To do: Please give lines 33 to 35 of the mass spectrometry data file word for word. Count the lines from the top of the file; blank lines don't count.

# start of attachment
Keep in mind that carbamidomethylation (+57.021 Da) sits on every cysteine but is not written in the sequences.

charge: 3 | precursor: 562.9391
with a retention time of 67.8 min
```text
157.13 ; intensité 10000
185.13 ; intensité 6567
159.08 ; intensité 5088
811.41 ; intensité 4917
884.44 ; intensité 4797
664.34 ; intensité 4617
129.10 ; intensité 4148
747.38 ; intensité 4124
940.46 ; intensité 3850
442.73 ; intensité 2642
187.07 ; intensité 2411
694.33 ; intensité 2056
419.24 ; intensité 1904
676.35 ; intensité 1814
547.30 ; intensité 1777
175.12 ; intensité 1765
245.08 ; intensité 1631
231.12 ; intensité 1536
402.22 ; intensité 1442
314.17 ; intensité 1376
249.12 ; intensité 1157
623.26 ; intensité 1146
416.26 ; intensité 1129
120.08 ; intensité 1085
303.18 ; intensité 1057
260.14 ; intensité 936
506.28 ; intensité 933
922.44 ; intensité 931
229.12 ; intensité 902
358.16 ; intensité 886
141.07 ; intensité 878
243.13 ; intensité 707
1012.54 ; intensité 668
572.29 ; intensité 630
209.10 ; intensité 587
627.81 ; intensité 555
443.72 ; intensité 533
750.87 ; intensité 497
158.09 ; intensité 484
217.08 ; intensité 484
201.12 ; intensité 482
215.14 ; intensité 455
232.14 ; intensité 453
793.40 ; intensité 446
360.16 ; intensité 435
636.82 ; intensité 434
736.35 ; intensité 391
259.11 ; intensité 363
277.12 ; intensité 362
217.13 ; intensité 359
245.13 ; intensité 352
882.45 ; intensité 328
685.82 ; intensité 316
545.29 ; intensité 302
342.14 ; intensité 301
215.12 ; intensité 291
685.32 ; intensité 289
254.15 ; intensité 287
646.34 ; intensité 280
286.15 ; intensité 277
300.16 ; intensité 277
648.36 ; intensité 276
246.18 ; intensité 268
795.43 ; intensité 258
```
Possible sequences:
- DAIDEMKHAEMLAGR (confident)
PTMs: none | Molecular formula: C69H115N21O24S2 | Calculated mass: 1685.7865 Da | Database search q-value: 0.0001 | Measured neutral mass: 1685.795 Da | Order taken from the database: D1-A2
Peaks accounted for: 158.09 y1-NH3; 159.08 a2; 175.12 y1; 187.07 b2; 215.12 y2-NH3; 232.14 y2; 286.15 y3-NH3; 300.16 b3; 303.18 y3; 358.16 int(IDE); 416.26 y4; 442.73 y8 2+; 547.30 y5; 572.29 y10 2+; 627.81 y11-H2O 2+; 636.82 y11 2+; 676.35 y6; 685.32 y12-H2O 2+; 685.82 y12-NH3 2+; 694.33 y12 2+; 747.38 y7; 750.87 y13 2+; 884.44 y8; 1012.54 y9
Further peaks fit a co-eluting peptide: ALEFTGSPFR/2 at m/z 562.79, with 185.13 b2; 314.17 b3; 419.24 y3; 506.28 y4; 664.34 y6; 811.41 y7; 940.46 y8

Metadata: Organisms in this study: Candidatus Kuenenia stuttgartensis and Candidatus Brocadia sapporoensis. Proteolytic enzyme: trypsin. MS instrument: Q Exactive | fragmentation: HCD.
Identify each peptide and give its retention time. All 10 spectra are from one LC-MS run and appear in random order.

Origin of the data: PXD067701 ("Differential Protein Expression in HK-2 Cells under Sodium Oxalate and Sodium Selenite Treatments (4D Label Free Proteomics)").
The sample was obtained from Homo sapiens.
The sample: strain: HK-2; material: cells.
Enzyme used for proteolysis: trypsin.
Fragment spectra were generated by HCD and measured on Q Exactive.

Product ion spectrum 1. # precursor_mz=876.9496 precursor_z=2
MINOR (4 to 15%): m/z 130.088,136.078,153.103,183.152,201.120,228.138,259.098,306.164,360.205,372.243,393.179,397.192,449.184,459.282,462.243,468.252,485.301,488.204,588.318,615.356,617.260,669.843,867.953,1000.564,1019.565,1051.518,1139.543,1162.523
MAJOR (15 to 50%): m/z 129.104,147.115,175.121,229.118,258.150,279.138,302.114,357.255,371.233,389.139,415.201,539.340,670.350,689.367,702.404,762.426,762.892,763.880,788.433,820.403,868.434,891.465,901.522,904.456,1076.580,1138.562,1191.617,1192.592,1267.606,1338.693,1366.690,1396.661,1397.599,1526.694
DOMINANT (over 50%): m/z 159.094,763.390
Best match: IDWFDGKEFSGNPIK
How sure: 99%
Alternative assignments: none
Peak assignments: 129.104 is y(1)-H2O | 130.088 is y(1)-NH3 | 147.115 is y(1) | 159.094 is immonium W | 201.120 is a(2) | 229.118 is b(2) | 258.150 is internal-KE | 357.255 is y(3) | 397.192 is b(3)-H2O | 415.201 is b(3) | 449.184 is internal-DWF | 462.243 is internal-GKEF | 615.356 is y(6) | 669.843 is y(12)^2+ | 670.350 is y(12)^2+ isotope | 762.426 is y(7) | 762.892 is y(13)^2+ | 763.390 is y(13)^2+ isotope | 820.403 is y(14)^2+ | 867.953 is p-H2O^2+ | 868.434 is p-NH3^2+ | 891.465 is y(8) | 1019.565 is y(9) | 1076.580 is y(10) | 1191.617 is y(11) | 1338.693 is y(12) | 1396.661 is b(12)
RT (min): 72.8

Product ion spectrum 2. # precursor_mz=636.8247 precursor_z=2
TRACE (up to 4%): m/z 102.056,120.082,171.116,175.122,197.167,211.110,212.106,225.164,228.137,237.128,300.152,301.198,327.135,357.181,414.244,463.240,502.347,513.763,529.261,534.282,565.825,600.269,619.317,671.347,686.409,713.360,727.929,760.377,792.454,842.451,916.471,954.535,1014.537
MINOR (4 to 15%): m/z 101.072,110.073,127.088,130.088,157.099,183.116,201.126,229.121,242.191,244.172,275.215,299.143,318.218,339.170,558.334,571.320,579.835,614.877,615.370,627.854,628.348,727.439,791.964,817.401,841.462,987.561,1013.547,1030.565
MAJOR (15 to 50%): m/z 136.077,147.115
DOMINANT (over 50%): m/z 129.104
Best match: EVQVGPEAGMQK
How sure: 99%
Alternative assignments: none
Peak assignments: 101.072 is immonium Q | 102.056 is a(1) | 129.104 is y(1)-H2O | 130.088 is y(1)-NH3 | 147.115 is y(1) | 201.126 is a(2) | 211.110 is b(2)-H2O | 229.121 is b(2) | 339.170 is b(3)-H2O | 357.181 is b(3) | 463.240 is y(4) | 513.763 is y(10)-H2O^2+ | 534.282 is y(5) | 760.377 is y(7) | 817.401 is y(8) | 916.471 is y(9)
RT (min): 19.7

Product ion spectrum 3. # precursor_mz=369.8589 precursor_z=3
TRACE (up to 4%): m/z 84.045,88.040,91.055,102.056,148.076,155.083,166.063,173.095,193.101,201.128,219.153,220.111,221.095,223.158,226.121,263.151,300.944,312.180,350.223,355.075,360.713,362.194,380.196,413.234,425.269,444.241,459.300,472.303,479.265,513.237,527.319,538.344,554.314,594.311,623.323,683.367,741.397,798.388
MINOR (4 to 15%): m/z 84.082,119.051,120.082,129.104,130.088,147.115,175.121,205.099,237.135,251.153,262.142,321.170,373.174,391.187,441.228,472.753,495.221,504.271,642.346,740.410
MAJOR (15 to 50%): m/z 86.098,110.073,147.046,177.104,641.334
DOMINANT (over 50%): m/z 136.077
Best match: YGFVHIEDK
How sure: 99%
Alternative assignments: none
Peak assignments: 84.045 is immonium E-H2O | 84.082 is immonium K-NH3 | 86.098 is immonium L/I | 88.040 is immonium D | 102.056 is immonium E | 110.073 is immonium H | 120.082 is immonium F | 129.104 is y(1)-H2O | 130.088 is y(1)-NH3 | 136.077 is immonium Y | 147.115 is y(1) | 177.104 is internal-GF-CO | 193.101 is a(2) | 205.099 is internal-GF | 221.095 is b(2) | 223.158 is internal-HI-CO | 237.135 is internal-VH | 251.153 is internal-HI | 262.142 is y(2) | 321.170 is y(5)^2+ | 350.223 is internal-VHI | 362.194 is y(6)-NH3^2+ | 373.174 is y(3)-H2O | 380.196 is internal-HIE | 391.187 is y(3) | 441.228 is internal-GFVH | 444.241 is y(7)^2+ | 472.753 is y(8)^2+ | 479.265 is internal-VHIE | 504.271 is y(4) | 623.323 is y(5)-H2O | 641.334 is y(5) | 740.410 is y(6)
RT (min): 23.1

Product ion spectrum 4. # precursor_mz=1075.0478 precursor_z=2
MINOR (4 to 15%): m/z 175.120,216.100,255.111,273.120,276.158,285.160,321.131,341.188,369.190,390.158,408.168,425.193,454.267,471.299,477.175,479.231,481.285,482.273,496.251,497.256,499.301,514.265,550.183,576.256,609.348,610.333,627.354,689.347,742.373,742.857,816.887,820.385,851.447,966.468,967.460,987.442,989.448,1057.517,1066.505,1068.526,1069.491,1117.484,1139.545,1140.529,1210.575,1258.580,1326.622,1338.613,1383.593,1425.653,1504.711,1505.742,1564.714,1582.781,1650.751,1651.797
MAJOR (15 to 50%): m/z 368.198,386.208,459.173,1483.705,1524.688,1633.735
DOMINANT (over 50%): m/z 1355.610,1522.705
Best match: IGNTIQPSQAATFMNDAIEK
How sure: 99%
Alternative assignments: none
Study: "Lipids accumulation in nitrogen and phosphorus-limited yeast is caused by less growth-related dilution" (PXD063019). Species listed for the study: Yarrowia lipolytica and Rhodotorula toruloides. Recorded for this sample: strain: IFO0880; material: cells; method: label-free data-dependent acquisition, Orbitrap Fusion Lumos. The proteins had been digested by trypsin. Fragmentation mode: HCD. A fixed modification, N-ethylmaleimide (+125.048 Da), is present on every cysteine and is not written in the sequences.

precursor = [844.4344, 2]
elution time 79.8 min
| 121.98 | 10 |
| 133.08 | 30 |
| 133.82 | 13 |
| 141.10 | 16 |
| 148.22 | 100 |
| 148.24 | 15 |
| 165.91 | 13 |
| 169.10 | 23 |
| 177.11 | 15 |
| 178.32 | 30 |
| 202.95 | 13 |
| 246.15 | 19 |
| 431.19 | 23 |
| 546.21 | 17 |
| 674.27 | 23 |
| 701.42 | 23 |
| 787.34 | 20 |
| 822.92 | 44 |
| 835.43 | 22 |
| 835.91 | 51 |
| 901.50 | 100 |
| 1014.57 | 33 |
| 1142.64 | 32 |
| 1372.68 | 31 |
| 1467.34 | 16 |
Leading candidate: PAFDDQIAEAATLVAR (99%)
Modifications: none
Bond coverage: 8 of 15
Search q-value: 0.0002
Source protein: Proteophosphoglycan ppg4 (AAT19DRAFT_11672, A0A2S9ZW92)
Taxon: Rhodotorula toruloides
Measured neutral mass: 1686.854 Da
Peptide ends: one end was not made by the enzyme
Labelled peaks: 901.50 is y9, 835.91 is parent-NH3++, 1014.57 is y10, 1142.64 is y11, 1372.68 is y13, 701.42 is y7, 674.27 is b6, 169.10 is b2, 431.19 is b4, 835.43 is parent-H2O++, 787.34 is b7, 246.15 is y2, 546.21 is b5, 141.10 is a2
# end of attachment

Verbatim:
229.12 ; intensité 902
358.16 ; intensité 886
141.07 ; intensité 878